You can help your heart by living a healthy lifestyle.
People who smoke cigarettes are two to four times more likely to develop heart disease than people who do not smoke. They are at an increased risk for heart attack, stroke, circulatory problems, cancer and lung disorders.
Smokeless tobacco contains a lot of sugar. This can make it harder to control your glucose levels. Nicotine has effects like both caffeine (""upper") and alcohol ("downer").
Cigarette smoke contains more than 7,000 chemicals. More than 70 can cause cancer.
Tobacco products include cigarettes, electronic nicotine delivery systems (ENDS, includes e-cigarettes and JUUL®), smokeless tobacco (dip or chew), cigars, hookahs and pipes.
Using tobacco exposes your body to chemicals such as:
Tobacco use is the most preventable cause of death
in the U.S.
Cigarette smoking is the
most common form of nicotine addiction in the U.S.
Tobacco use is especially dangerous to your blood vessels and arteries. It can cause atherosclerosis, a build-up of plaque (fatty substances found in your blood). Over time, the plaque hardens and narrows your blood vessels and arteries.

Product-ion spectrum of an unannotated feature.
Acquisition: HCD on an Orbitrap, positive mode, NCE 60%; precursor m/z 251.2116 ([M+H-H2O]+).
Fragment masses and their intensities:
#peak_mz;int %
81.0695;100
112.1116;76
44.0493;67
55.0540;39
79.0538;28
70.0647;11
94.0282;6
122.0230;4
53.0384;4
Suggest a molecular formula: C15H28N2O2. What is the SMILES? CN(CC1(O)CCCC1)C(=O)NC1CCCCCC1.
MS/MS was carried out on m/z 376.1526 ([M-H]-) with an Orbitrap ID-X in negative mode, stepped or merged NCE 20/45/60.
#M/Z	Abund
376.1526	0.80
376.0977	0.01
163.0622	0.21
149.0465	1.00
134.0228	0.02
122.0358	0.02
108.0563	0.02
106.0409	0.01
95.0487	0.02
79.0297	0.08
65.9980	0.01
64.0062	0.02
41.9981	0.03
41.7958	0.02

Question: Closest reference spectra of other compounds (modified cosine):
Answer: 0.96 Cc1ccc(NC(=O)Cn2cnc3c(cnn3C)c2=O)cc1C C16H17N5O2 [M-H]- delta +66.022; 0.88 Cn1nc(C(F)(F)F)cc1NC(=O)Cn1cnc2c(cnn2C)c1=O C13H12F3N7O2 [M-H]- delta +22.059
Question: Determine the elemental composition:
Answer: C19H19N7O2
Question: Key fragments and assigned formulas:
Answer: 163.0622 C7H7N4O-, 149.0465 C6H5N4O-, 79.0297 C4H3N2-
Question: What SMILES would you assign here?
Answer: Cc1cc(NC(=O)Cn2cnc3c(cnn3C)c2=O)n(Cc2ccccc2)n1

Smoking also makes the blood vessels and arteries sticky. This leads to "obstructions" in blood flow, meaning that your blood cannot flow easily. The side effects of using tobacco can result in needing stents to keep your blood vessels and arteries open. It can also lead to heart attack or stroke.
A damaged heart has to try to cope with the effects of tobacco. Quitting smoking and avoiding secondhand smoke can help reverse heart and blood vessel damage and reduce your heart disease risk.
Secondhand smoke is a mixture of smoke coming from the burning tips of cigarettes, pipes and cigars and smoke exhaled by smokers.
Anyone around secondhand smoke breathes in the chemicals from the tobacco smoke. Secondhand smoke causes death and disease in people who do not smoke.
The only way to protect your family from secondhand smoke is to live in a smoke-free environment. No amount of secondhand smoke is safe.
Allina Health's Patient Education Department, Heart Failure, fifth edition, 1-931876-20-7
Allina Health's Patient Education Department experts
If quitting tobacco seems like
too much right now, consider
taking a break or a vacation
from tobacco use.
This can help you feel better
by restoring balance*.
If this goes well, maybe you
will take more breaks during
the year. This could lead to a
*Follow your doctor’s directions for
medicine, exercise, diet and other